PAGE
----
When someone is looking to sue you, obtain child support, divorce you or a number of other medical issues, they may hire a process server to attempt to deliver the papers to you. A process server is capable of tracking you down and serving papers in a legal manner. If you are aware that someone is seeking to serve you, you may take steps to avoid the process server in attempt to dodge the bullet. Some people erroneously think they can avoid being sued if they are not served papers but this is false. If you avoid a process server, it simply makes the process of bringing legal action against you more difficult – but it does not mean that the plaintiff cannot proceed.
If someone tries to sue you and can provide evidence to the judge that they have made reasonable attempts to serve you but have been unsuccessful, the judge may offer them other options to serve you.
A judge may allow the papers to be left at your residence or business with any person over the age of 18 or allow the summons to be mailed to your business address or home via certified mail. If either of these methods fail, the person suing you may be allowed to post notices in local periodicals.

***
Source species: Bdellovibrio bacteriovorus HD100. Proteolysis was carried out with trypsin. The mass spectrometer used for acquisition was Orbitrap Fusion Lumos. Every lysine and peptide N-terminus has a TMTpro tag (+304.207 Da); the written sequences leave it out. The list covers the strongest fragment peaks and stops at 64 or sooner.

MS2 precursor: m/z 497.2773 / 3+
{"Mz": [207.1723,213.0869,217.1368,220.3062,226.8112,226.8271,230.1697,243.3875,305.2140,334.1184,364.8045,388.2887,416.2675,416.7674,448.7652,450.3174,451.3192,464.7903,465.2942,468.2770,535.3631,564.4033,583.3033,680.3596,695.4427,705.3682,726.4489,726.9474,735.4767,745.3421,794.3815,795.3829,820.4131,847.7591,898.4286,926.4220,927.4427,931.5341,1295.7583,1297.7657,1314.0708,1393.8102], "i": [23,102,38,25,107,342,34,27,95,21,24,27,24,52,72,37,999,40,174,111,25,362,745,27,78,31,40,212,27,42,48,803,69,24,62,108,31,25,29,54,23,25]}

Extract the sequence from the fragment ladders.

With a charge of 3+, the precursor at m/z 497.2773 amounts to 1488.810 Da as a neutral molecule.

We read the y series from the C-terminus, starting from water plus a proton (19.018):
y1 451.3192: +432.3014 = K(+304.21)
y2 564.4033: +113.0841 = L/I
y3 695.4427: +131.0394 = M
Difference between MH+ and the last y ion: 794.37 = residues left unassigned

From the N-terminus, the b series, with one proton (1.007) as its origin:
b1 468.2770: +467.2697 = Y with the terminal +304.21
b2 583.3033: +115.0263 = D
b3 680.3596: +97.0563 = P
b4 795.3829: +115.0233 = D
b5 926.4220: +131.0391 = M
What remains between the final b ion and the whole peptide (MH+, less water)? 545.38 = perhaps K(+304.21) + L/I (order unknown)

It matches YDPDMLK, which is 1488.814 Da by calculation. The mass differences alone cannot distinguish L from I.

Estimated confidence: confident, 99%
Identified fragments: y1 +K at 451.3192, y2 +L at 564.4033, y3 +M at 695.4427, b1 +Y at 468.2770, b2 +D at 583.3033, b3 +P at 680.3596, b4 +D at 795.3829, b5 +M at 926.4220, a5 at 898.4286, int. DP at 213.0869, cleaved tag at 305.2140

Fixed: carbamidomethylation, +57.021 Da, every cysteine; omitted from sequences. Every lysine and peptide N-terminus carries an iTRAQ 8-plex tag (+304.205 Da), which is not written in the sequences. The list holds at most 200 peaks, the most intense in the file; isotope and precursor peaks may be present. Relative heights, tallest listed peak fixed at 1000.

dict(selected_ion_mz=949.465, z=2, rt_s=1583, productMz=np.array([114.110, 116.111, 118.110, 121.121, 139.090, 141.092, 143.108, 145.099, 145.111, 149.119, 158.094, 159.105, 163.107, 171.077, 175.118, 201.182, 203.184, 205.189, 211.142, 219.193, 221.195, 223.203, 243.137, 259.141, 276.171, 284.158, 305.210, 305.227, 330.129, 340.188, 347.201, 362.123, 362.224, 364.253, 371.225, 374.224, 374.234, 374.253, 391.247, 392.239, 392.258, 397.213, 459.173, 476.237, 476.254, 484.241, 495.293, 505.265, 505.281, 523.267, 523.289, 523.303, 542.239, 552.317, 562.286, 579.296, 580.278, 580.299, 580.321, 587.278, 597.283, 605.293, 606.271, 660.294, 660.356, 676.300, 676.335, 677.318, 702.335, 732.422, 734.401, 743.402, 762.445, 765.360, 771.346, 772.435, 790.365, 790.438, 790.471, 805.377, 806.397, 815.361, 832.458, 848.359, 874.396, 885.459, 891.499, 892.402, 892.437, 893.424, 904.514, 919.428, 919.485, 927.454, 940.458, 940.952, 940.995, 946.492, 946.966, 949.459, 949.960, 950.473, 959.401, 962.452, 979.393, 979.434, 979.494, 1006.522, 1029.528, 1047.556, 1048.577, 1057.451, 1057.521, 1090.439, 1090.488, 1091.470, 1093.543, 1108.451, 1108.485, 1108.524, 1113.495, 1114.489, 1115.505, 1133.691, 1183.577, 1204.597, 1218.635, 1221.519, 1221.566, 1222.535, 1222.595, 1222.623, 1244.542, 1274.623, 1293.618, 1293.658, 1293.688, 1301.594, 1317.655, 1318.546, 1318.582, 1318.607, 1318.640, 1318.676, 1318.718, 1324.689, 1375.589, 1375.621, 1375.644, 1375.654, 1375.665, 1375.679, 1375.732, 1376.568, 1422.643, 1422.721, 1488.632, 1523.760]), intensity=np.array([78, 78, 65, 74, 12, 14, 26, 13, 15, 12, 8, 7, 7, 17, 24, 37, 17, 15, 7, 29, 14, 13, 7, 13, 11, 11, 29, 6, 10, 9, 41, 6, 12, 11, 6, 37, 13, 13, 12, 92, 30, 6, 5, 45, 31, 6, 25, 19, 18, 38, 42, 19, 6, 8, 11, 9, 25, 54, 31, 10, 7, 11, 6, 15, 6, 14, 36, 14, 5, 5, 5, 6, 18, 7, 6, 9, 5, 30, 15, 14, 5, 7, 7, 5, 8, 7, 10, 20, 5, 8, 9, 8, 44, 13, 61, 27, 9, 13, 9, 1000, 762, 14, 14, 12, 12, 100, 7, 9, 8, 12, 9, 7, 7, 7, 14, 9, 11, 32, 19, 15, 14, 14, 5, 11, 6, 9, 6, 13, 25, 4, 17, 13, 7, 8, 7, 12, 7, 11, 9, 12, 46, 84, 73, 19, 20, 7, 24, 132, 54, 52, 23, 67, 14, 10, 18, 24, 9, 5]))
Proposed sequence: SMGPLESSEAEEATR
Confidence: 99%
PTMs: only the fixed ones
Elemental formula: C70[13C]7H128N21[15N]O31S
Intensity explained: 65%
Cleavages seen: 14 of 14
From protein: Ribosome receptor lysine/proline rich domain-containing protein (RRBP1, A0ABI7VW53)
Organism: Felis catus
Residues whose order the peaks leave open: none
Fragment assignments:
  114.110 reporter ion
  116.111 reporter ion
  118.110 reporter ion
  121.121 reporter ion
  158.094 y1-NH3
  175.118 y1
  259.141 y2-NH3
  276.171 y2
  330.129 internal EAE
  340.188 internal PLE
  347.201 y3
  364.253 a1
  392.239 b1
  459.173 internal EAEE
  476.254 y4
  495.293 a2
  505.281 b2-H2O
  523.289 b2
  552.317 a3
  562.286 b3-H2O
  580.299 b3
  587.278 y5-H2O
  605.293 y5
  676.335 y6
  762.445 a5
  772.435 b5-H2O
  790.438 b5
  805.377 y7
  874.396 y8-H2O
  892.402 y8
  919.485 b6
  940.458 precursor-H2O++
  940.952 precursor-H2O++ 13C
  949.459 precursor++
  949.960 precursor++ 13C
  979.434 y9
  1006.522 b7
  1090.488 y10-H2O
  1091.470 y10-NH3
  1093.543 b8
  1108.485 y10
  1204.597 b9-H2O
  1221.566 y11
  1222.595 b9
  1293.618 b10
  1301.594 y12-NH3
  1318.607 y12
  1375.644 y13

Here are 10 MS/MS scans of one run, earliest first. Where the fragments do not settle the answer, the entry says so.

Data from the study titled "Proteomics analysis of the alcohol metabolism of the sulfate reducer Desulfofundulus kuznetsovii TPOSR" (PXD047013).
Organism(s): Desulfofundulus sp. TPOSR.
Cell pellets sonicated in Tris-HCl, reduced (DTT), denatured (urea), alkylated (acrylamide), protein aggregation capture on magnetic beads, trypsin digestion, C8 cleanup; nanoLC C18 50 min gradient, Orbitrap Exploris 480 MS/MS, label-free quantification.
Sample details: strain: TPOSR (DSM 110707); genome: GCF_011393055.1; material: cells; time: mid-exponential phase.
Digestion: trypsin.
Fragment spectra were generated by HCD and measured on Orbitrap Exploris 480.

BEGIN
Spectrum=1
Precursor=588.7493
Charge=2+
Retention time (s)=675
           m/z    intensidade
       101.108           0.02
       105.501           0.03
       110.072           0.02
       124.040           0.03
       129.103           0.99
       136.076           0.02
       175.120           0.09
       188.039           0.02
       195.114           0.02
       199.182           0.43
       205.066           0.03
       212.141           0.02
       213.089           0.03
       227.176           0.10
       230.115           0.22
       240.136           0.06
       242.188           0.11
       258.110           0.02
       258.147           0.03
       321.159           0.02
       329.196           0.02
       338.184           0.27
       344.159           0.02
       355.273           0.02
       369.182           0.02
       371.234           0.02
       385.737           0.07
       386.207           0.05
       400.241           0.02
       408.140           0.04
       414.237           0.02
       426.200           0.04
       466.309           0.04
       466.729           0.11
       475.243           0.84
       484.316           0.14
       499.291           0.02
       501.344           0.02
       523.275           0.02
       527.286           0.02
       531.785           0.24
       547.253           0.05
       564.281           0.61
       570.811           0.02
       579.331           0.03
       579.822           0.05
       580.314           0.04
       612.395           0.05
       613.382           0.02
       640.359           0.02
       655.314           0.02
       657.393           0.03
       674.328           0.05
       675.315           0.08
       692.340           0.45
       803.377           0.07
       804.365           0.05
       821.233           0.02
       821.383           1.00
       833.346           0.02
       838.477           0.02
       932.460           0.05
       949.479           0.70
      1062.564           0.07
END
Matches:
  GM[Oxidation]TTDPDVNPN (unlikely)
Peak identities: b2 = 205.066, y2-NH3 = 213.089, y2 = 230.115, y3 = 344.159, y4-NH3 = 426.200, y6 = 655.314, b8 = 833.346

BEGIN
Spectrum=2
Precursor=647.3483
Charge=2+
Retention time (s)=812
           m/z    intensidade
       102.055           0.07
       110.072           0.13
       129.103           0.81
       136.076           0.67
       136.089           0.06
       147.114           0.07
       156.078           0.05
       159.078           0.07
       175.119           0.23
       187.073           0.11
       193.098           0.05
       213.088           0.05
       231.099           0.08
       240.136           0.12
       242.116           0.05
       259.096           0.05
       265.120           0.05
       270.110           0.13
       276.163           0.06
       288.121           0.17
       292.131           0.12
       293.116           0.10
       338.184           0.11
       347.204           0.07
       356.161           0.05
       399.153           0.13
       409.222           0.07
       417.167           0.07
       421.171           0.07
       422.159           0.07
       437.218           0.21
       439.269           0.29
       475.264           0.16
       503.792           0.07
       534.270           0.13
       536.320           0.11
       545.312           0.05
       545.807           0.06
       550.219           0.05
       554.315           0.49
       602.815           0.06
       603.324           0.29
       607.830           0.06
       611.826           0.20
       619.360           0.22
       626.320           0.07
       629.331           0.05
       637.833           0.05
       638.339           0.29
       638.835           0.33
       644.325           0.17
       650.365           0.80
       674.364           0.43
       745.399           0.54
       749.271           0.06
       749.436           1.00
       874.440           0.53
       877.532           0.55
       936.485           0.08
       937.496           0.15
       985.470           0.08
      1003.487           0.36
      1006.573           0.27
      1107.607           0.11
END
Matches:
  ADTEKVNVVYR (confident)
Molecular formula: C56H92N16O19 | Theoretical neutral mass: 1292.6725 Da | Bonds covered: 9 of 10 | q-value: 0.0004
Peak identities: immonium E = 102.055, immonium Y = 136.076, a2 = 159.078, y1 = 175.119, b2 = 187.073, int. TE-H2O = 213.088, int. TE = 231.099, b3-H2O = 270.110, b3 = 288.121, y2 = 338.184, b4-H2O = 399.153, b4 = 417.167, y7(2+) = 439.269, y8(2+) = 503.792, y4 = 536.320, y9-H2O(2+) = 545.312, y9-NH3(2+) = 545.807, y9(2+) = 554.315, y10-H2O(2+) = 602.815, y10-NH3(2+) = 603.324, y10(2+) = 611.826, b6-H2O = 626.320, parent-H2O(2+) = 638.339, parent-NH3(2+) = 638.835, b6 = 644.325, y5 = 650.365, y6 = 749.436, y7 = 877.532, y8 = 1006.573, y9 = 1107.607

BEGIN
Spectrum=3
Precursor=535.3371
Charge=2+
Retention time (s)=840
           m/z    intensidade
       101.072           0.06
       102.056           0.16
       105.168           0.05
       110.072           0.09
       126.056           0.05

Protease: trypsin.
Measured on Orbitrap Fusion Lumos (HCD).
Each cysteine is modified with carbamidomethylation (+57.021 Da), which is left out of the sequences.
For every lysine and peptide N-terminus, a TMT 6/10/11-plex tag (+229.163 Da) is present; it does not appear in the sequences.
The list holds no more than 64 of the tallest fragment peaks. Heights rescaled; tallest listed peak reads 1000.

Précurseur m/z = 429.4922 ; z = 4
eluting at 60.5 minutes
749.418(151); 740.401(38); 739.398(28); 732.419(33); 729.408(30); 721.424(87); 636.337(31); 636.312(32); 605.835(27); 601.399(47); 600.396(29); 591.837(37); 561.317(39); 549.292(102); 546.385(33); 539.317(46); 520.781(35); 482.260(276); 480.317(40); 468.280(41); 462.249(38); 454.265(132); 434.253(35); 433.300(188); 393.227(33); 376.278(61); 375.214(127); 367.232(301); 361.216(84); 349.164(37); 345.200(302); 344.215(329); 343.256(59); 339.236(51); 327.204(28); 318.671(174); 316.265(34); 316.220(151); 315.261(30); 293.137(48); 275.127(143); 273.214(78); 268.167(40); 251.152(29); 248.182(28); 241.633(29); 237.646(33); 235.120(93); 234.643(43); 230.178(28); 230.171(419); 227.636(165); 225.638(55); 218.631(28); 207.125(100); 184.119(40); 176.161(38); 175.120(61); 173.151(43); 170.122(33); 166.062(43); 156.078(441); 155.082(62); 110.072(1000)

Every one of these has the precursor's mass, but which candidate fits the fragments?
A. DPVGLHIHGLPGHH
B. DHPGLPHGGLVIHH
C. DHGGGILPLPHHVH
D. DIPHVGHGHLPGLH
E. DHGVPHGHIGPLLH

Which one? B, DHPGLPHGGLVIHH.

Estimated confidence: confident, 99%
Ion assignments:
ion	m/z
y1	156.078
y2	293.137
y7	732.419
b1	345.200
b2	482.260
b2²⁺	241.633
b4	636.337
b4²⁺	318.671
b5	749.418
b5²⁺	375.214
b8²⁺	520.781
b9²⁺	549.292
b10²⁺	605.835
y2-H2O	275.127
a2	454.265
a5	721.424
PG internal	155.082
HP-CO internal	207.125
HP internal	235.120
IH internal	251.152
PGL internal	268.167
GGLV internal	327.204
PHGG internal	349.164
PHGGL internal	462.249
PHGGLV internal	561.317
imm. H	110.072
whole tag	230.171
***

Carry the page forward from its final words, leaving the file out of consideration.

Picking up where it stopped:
You can run, but you cannot hide. A process server will not only make one attempt to reach you. Rather than coming to your house at a time of your choosing, the server will keep making attempts at times when they think you will be home – or at work. Nobody wants to be called to their supervisor’s office to be served papers.
Another problem you face by avoiding a process server is that you will not know the details about the case you are involved in. The best way to find out details is to agree to receive the papers.
Furthermore, if you fail to answer the phone or agree to meet, your refusal will be documented on an affidavit that is turned into the judge. The judge will then know you were uncooperative with the server’s attempts to notify you of the case details, which will not suit you well on the trial date.